Portland Federal Agents Still Attacking Journalists, Legal Observers Despite Court Order

Federal agents in Portland are violating a court order barring attacks on journalists and legal observers documenting protests in the city, the American Civil Liberties Union (ACLU) of Oregon said.

Last week, U.S. District Judge Michael Simon ordered agents to stop targeting legal observers and journalists at protests in Portland in response to a class-action lawsuit filed by the ACLU.

The lawsuit said federal agents have fired tear gas, pepper spray, rubber bullets and thrown flash bangs directly at both journalists and legal observers documenting the ongoing protests against police brutality and racism in Oregon's largest city.

On Tuesday, the ACLU asked a federal court to sanction and hold in contempt federal agents with the Department of Homeland Security (DHS) and the U.S. Marshals Service for continuing such attacks in defiance of the court order.

According to a motion filed in the court, federal agents began violating the order within hours of it being issued on July 23 and "have continued to do so every night since."

In the early hours of July 24, a federal agent shot Oregon Public Broadcasting (OPB) reporter Jonathan Levinson with a less-lethal munition as he was photographing federal officers, the ACLU said.

"One agent was standing on a platform near the north side of SW 3rd Avenue," Levinson said in a declaration to the court.

"I was trying to take a photograph, but I had trouble focusing through my fence. As I looked from him to my lens and back at him, I saw him raise his weapon, deliberately point it at me, and fire several rounds. My camera and lens were splattered with paint."

Levinson said he was wearing his press badge and a helmet that says "PRESS" in large letters at the time.

"Levinson was clearly marked as press and no protesters were near him when he was shot," the ACLU said in a news release.

That same night, federal agents also fired less-lethal munitions at another OPB reporter, Rebecca Ellis.

Kathryn Elsesser, a freelance photographer on assignment for news agency Agence France-Presse, said she was attacked while standing alone near the edge of the park where protests had been taking place in the early hours of July 25. She was wearing a press pass and a helmet with "PRESS" written on it.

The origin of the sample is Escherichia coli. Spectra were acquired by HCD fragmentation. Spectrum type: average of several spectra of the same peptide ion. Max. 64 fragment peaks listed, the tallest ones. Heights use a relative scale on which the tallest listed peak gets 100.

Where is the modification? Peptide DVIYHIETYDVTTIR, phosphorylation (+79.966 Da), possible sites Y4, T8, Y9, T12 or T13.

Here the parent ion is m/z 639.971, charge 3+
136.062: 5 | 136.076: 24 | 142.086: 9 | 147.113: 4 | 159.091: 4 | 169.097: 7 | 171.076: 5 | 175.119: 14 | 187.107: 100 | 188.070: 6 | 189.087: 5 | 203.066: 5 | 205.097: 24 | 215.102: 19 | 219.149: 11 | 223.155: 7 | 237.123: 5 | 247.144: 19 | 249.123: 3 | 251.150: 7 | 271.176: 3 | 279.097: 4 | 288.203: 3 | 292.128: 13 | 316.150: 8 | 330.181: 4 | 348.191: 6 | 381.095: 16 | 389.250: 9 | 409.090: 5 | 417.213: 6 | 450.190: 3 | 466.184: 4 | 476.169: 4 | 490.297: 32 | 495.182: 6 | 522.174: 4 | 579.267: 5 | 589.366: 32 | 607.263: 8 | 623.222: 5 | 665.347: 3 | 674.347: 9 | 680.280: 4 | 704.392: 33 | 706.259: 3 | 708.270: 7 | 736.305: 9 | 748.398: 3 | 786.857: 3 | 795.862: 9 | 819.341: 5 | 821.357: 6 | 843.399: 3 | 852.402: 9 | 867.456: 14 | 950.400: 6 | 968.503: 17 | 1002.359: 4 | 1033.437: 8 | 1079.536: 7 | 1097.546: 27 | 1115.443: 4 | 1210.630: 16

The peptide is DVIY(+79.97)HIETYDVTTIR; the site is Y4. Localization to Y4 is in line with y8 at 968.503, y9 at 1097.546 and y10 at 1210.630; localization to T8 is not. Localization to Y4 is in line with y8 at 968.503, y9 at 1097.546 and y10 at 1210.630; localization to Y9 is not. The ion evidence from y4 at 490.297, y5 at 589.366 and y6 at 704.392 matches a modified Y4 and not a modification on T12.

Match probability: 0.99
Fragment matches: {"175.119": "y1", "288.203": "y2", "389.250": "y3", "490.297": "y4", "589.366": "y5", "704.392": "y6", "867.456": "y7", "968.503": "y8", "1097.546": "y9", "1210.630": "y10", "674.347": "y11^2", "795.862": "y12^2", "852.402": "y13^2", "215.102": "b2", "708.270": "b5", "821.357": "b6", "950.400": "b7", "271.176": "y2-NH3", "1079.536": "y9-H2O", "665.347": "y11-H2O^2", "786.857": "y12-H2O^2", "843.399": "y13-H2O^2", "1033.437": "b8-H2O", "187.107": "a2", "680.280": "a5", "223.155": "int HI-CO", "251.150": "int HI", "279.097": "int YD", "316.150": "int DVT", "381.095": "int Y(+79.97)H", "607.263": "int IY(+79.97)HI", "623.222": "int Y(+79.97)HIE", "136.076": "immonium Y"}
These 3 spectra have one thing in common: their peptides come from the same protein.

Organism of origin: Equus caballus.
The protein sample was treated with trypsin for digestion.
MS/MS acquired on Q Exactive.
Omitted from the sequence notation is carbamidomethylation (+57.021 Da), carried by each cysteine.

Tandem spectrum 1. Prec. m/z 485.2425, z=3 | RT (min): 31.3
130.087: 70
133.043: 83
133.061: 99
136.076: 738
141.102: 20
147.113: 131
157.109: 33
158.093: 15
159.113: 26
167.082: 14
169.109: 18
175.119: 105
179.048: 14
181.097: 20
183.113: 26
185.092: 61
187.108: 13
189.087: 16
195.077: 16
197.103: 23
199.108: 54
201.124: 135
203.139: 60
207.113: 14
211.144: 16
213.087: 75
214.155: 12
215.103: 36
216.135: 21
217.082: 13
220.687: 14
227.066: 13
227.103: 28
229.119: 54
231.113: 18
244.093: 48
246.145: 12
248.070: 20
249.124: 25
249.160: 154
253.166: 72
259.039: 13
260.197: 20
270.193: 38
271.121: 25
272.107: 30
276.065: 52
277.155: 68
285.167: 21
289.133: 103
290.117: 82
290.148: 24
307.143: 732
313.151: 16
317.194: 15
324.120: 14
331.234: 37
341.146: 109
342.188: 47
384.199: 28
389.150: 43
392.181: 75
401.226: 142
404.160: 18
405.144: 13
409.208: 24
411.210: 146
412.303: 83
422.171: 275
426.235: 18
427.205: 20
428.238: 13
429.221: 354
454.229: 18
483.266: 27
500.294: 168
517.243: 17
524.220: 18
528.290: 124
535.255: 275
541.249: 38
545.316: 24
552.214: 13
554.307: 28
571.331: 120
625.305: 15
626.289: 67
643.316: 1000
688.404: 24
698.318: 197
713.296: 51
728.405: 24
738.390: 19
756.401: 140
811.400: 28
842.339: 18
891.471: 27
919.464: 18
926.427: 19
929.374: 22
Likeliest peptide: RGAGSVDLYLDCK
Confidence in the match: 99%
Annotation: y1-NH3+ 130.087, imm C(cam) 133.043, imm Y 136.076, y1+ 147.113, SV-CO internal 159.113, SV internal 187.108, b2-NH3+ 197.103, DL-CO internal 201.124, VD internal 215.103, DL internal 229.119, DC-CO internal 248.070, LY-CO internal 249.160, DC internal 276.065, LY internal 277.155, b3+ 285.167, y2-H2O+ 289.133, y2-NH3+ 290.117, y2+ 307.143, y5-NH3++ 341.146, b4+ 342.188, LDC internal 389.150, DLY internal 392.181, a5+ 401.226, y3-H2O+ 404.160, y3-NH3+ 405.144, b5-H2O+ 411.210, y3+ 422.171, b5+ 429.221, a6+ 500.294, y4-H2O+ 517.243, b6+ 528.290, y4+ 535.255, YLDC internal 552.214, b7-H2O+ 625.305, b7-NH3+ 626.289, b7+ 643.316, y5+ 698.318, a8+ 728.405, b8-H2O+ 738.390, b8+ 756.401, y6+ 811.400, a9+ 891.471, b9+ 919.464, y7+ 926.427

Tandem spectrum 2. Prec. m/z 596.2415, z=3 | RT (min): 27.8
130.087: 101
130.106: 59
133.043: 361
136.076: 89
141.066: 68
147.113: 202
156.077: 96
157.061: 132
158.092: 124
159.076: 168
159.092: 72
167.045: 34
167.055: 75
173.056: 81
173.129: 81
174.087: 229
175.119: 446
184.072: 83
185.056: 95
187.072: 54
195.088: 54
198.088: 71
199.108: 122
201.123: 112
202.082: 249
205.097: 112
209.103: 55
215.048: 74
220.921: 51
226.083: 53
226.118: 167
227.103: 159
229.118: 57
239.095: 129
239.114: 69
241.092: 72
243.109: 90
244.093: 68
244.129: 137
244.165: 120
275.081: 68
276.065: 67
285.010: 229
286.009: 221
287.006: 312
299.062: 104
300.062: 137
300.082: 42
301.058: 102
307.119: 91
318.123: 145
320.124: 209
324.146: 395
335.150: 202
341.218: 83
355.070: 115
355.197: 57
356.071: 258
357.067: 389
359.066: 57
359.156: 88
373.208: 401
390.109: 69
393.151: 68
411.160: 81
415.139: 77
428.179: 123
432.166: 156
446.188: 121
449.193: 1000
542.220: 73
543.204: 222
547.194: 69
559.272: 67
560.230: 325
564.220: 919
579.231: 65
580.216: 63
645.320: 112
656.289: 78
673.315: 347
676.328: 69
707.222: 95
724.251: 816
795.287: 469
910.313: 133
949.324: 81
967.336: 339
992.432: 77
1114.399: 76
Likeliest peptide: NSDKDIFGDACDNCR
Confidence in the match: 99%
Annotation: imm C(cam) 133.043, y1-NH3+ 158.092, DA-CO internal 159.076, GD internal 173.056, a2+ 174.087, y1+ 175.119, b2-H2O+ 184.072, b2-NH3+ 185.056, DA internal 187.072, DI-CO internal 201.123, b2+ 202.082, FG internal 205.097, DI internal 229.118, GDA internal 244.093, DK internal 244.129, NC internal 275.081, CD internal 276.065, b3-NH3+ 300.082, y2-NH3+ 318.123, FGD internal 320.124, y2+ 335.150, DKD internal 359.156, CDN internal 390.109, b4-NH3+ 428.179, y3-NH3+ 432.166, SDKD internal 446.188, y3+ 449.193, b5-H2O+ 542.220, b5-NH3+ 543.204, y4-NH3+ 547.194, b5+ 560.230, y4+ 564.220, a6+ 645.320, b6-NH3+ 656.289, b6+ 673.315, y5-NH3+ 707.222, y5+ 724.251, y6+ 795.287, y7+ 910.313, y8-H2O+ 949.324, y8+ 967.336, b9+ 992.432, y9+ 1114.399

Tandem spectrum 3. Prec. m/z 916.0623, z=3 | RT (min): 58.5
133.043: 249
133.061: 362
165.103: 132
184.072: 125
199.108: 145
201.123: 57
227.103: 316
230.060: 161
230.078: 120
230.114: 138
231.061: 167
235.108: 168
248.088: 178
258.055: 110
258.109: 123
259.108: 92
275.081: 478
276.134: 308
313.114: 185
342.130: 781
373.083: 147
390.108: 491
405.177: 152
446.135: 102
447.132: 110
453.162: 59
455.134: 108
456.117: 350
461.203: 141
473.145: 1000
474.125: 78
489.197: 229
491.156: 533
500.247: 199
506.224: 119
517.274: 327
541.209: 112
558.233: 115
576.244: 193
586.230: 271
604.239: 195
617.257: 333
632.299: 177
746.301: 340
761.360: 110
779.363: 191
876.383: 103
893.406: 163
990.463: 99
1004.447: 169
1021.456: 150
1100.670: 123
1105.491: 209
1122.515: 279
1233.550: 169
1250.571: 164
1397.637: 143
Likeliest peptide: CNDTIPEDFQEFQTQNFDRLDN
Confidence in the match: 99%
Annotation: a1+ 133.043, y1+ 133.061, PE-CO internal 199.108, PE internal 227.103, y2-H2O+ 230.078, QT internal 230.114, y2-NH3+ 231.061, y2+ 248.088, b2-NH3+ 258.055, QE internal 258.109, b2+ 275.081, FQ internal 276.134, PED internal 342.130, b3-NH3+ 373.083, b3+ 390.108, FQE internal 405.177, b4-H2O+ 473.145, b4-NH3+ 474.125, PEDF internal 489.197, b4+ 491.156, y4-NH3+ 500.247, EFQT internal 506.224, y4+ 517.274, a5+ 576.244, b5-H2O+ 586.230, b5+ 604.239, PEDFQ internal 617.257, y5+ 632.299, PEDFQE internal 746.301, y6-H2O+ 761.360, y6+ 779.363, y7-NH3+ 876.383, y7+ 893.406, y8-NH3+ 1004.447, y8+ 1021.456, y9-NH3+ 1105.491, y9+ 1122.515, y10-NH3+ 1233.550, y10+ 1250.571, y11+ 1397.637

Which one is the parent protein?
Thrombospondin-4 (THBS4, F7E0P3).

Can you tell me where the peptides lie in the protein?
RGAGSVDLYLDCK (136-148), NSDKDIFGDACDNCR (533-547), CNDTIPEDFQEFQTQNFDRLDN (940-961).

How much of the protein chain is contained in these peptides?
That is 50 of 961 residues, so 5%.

"I was clearly marked as a member of the press and was standing by myself," Elsesser said. "Suddenly, without warning or reason, I felt a hard, searing, burning pain in the back of my arm.

"A federal agent had shot me from across the street with some type of bullet. I met multiple other photojournalists that night who were similarly attacked despite being clearly labeled as press."

Federal agents also deliberately sprayed mace into the faces of multiple clearly-marked legal observers at point-blank range, the ACLU said.

Portland
Federal police face off with protesters in front of the Mark O. Hatfield U.S. Courthouse in downtown Portland, Oregon on July 27, 2020. Spencer Platt/Getty Images

They also shot a legal observer directly in her chest with a rubber bullet from four feet away—an incident that was captured on video. The footage shows that "she was not threatening federal property, interfering with law enforcement, or even talking to the agent who shot her," the motion said.

The ACLU also urged the court to have each federal agent who violated the court order to be identified, personally appear, and be banned from engaging in armed operations in Portland.

Acting Homeland Security Secretary Chad Wolf and Acting Deputy Secretary Ken Cuccinelli should also be ordered to personally appear before the court to "show cause why they should not be sanctioned for failure to comply" with the order, the motion added.

"This administration claims to be defending the federal courthouse, but won't obey the orders coming out of it," Kelly Simon, the interim legal director of the ACLU of Oregon, said. "What purpose are these agents actually serving then?"

Portland Federal Agents Still Attacking Journalists, Legal Observers Despite Court Order | U.S.